On most days after work, Police Chief Al Hogle rides his bicycle to the north end of Longboat Key and then heads south to the Sarasota Sailing Squadron before hopping in his sport utility vehicle and heading home.
An avid bicyclist, Hogle calls Longboat Key “the premier bicycling venue in the area.”
Hogle said he does not take issue with the recommendations by the Florida Department of Transportation (FDOT) to reduce the number of bicycle-related road signs along Gulf of Mexico Drive.
“I tend to want to believe that what FDOT is saying is reasonable,” said Hogle, who says that being a defensive bicyclist is the only way to prevent accidents.
But a group of approximately 20 bicyclists, called the Palma Sola Peloton, are upset with town officials and town commissioners for what they perceive as a lack of understanding about bicycle safety. Other bicycling groups in the area are also upset with the decision.
Key resident Joe Moccia, the town’s appointed bicycle pedestrian representative to the Sarasota Bicycle Advisory Board, says that both his bicycle group (Palma Sola Peloton) and bicyclists from all over the area are not being treated fairly.
At a Gulf of Mexico Drive Signage Committee meeting Tuesday, Jan. 4, Florida Department of Transportation (FDOT) officials agreed to take out 53 state road signs the department deemed unnecessary.
Thirty-two of those signs are bicycle-related signs; there are a total 126 bicycle signs currently on the Key.
“Those signs are needed to protect novice bikers who don’t know how to ride defensively,” Moccia said.
FDOT has agreed to add back in approximately 18 bike signs near congestion hot spots.
The remaining 94 bicycle signs already on the Key will be spaced out in one-mile increments along the Key on 55 posts (some posts will hold more than one sign).
Hogle says those recommendations are more than reasonable.
But Moccia and Key resident Paul Skversky, also a member of Palma Sola Peloton, want a sign before and after each hotspot, for a total 36 additional signs. And they would also like to see bicycle signs at every half-mile.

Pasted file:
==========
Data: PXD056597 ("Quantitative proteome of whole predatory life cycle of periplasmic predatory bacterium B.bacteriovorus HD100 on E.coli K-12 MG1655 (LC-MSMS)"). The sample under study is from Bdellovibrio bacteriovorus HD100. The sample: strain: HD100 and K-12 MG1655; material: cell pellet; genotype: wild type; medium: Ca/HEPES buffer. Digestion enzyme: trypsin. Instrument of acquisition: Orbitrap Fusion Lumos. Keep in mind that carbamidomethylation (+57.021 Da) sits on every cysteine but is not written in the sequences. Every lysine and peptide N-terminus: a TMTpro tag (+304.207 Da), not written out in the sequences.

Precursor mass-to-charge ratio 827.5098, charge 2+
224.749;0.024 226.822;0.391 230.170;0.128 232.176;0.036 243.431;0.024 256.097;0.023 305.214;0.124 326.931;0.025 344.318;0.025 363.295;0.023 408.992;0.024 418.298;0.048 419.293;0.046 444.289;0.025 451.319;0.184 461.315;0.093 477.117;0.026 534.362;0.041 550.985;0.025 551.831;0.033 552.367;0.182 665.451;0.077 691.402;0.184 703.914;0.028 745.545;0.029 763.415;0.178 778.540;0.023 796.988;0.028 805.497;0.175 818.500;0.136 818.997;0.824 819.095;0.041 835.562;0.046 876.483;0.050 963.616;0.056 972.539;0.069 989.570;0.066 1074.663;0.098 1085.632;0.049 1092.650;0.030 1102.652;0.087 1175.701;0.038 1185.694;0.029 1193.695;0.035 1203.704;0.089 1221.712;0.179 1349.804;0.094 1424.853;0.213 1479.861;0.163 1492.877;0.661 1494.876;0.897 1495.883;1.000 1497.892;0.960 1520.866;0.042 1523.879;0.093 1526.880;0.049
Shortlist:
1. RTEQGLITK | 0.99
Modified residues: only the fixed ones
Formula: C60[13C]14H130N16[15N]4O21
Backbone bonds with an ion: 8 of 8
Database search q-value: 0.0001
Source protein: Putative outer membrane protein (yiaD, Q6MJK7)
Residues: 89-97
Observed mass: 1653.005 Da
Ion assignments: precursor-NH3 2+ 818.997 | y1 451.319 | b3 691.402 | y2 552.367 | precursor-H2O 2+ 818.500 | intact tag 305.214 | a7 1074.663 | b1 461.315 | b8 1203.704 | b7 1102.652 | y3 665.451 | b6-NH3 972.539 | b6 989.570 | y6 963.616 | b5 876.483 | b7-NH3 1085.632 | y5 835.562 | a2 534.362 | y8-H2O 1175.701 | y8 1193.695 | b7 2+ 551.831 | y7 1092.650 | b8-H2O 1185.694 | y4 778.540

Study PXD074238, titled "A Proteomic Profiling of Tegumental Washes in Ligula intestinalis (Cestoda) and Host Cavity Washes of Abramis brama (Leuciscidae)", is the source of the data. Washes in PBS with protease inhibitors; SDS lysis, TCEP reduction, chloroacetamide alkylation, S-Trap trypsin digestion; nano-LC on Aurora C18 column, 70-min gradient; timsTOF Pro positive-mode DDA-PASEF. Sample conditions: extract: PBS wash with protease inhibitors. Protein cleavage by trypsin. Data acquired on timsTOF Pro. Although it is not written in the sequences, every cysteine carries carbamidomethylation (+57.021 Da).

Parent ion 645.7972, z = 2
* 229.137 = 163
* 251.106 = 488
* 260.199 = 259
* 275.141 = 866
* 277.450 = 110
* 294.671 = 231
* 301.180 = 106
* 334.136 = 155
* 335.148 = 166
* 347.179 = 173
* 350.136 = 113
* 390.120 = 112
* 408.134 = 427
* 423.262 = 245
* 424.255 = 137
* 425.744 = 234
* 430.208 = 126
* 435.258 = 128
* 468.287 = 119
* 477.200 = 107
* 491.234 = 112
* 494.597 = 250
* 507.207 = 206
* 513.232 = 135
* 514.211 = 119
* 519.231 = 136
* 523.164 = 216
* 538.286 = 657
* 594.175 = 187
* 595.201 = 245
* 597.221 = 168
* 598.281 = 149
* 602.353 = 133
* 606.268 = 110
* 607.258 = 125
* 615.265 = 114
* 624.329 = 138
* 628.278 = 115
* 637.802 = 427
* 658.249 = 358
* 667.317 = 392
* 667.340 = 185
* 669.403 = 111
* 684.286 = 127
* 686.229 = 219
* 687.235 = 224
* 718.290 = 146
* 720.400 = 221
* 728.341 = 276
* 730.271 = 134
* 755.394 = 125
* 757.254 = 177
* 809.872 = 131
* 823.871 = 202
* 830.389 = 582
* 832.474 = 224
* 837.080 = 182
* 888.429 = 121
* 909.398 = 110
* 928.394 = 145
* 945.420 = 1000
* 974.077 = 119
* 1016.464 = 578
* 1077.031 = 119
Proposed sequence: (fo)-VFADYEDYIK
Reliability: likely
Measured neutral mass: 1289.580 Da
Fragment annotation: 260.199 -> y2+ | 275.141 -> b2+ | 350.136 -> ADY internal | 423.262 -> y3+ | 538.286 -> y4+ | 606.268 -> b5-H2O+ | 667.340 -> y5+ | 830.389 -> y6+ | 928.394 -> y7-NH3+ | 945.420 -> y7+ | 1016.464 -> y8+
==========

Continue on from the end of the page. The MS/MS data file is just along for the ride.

Moccia and Cortez resident Steve Bayard exchanged e-mails with Vice Mayor Jim Brown last week. Brown believes the signs are excessive and told the bicyclists to ride elsewhere if they don’t feel safe.
“Speaking for myself, I do not support that number of signs currently on Gulf of Mexico Drive, and I believe that FDOT and the Longboat Key Town Planning Board have worked out a reasonable solution to the problem,” Brown said.
The commission will formally discuss the matter at its 1 p.m. Thursday, Feb. 17 regular workshop. Another sign meeting has been scheduled for 8:30 a.m. Tuesday, Feb. 15.
Bicyclist Safety Tips
• Go with the traffic flow; ride in the same direction as other vehicles.
• Obey all traffic laws.
• Yield to traffic when appropriate.
• Be predictable; signal your moves to others.
• Stay alert at all times.
• Watch for parked cars; and look before turning.
* Information courtesy of National Highway Traffic Safety Administration
Motorist Safety Tips
• Bicyclists are different but equal. Treat them as slow-moving vehicles.
• Exercise patience.
• Exercise respect for bicyclists.
• Do not pass a cyclist until you can safely do so.
• Watch for bicyclists when attempting a right turn.
• Watch for bicyclists before backing out of a driveway.
• Do not honk at bicyclists in close proximity.
• Stay at least three feet away from bicyclists at all times.
Contact Kurt Schultheis at firstname.lastname@example.org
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A fitting tribute
A day after receiving an Ageless Creativity Award from the Ringling College/Longboat Key Center for the Arts in honor of their late father, Ed Brickman, daughter Carol Diamant and son Eli Brickman held a celebration of life service Saturday.
Alma mater honors Harold Ronson
Philadelphia University presented Longboat Key resident Harold Ronson with its “Leadership in Philanthropy” award Oct. 11, at its Homecoming Dinner Dance.